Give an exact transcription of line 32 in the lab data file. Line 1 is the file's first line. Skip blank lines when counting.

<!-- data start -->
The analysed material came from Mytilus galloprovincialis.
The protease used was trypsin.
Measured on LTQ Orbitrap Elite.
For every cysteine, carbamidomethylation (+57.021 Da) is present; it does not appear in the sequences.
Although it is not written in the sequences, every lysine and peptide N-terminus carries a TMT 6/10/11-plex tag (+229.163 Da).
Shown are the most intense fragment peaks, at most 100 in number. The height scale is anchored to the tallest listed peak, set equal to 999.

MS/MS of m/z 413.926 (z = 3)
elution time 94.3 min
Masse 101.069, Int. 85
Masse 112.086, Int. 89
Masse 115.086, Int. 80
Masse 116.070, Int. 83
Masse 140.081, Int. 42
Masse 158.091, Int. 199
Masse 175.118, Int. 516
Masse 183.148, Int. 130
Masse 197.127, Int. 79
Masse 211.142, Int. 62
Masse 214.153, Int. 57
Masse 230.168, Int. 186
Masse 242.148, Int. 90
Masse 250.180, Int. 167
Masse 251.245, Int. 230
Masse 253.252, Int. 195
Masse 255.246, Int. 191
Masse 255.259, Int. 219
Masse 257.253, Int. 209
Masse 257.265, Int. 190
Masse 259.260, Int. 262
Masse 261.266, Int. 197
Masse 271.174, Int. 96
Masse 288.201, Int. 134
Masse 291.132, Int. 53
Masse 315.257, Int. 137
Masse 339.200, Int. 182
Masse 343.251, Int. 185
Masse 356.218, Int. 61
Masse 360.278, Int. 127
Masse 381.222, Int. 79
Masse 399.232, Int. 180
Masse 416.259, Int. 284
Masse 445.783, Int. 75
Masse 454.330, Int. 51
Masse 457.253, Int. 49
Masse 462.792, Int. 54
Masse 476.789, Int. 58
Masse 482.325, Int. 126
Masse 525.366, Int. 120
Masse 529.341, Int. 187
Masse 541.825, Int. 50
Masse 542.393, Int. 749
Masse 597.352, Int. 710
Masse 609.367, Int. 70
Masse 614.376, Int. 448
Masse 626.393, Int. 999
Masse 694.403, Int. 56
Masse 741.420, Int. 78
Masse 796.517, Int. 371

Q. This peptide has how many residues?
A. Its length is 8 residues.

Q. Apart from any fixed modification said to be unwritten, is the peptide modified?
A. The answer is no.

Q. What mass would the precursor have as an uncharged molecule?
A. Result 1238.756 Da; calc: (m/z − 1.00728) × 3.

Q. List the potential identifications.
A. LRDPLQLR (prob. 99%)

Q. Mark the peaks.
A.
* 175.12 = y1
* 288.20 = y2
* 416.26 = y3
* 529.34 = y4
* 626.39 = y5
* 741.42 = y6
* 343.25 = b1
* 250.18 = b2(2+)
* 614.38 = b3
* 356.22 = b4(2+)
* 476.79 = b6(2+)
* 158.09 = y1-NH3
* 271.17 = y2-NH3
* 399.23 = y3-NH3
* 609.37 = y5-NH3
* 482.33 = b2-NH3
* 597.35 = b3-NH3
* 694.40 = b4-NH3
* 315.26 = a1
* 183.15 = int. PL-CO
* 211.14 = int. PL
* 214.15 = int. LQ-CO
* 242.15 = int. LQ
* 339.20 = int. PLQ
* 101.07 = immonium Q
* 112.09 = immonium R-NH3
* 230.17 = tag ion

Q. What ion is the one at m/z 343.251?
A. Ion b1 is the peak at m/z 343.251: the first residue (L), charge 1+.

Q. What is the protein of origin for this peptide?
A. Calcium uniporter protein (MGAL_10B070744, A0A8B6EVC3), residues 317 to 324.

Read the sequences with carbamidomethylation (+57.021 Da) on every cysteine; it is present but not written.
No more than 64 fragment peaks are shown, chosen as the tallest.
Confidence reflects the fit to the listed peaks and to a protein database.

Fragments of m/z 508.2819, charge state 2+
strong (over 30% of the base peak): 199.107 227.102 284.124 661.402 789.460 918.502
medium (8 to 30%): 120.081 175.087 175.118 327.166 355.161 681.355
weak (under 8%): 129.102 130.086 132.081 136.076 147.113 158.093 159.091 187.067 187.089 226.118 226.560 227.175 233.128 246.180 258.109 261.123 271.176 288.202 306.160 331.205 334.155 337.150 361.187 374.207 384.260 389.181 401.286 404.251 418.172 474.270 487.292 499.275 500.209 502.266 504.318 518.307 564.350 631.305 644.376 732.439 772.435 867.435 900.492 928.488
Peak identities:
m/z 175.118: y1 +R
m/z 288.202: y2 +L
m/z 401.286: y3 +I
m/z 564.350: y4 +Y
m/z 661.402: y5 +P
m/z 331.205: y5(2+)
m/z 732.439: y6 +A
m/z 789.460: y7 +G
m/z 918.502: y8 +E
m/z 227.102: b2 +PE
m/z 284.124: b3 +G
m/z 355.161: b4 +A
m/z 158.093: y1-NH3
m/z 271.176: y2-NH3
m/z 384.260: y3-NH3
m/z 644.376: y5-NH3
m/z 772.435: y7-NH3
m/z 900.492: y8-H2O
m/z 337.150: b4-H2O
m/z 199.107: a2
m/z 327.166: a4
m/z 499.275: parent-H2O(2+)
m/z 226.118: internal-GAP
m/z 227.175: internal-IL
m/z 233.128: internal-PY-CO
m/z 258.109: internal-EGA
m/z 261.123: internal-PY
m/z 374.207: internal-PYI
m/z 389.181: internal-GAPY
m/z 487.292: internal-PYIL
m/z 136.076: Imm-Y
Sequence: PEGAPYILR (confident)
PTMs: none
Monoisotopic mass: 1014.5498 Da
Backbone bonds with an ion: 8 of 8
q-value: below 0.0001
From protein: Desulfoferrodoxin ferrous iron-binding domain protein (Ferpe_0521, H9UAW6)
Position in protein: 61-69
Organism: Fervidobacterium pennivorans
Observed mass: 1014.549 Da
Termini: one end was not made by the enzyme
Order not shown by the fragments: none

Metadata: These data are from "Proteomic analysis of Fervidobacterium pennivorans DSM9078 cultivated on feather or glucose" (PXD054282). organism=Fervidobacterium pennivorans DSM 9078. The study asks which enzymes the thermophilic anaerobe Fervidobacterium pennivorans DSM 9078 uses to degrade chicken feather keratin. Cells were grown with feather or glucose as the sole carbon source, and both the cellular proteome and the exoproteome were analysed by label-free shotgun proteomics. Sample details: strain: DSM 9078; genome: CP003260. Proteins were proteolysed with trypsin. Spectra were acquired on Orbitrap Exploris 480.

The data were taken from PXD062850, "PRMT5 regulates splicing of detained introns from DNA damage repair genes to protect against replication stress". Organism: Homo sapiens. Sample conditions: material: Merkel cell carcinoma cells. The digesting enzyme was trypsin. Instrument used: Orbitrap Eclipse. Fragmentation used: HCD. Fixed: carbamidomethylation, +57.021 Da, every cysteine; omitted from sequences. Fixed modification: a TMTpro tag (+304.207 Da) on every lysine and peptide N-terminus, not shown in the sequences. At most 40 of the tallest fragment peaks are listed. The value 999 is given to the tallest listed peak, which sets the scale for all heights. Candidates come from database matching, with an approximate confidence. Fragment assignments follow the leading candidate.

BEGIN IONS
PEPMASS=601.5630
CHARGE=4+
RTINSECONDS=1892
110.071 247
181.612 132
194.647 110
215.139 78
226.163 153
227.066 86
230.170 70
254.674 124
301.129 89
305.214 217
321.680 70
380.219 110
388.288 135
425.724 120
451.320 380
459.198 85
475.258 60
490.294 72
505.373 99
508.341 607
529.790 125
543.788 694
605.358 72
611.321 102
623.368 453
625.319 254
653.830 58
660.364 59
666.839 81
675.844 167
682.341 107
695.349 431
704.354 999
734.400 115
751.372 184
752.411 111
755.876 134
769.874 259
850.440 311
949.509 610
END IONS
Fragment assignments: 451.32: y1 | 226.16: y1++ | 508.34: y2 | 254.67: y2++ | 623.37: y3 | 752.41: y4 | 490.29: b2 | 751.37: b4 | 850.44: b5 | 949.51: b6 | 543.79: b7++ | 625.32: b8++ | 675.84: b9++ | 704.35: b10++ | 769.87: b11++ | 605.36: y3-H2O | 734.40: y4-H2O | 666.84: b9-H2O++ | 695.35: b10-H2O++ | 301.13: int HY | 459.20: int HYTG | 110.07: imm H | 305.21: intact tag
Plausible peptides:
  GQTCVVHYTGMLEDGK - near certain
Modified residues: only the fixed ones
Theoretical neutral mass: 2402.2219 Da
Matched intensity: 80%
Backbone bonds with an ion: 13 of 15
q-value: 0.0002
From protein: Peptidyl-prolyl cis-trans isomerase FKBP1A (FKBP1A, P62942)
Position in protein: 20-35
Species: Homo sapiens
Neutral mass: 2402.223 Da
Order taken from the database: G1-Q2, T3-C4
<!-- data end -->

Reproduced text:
Masse 288.201, Int. 134